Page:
Halfway through the Halftime Portfolio challenge

It's the halfway point in the Halftime Portfolio competition and, with all but two competitors far outperforming the S&P 500 this year, our experts are kicking off the second half with a fresh look at their strategies.

The year-long Halftime Portfolio competition gives each trader a theoretical $100,000 to invest in up to five securities and allows up to 52 trades. The performance is tracked and the winner takes home the title of "Trader of the Year."

Josh Brown is making waves and put on three big trades last week propelling himself into first place past the competition's previous leader, Jim Lebenthal. Brown started off the year focusing on big cap market leaders and plans to hold onto his lead by doing more of the same.

Lebenthal spent most of the first half of the year at the front of the pack only to slip behind Josh Brown and Stephanie Link on the final trading day in June.

"I did too much trading in these past two months, "Lebenthal said, "and I left money on the table in Citi and Winnebago."

Lebenthal began his portfolio with plays on unloved consumer discretionary and old-line tech names like JC Penney and IBM but does not have any plans to stray from that trend. "I like the portfolio holdings right now and I am going to stick with them for a while." He currently holds J C Penney, Apple, BP, General Motors, and Staples.

Stephanie Link's portfolio in contrast has remained largely constant with only one move early in the year, but she too doesn't feel the need to overhaul her strategy just yet.

"There's no real big change for me. I'm still looking for names with different stories within themes that I like, like the financials, tech, and industrials," Link said. She currently holds HD Supply Holdings, Lululemon, Red Hat, Morgan Stanley, and Allison Transmission.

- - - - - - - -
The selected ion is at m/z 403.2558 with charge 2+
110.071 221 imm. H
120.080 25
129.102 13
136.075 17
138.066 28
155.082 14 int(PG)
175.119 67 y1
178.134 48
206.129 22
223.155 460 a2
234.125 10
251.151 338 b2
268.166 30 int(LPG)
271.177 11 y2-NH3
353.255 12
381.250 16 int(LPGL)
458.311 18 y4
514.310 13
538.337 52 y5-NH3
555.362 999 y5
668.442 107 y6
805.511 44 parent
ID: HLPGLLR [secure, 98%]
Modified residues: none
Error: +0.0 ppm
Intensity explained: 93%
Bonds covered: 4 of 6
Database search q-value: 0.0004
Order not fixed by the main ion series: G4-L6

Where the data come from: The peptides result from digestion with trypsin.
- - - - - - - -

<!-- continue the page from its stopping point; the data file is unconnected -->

The constant caboose in this year's competition so far is Pete Najarian, finishing the first two quarters with only one trade under his belt, selling Baxter International and buying Apple. He is down two percent but has his sights on becoming a much bigger player in the second half of the year.

"I really have to become more aggressive, my biggest problem has been just being far too patient with the two anvils of my portfolio: American Express and UPS," Najarian said.

His brother, Jon Najarian, made far more trades and is seeing considerably more upside than his younger brother, something he hopes to continue by ramping up his activity and focusing more on the micro picture. He's holding Harley-Davidson, eBay, Accuray, the TLT, and VXX.

"I want to start sticking to short-term trades and limit my holding periods to two weeks max. I've been too overweight ETF's and that's what killing me, so I'm going to be getting out of ETF's," Najarian said.

One outlier for the competition so far is last year's first place finisher, Joe Terranova. Terranova has occupied all positions except last place this year while leading the pack in number of trades with 20 so far. That pace of trading is slowing in recent weeks as his bearish positioning forced him to move into all cash. Last week he sold out of JetBlue and Interactive Brokers.

The second half of the competition is underway so make sure to stay up on all the action by watching Halftime Report and checking for updates on CNBC.com/Pro.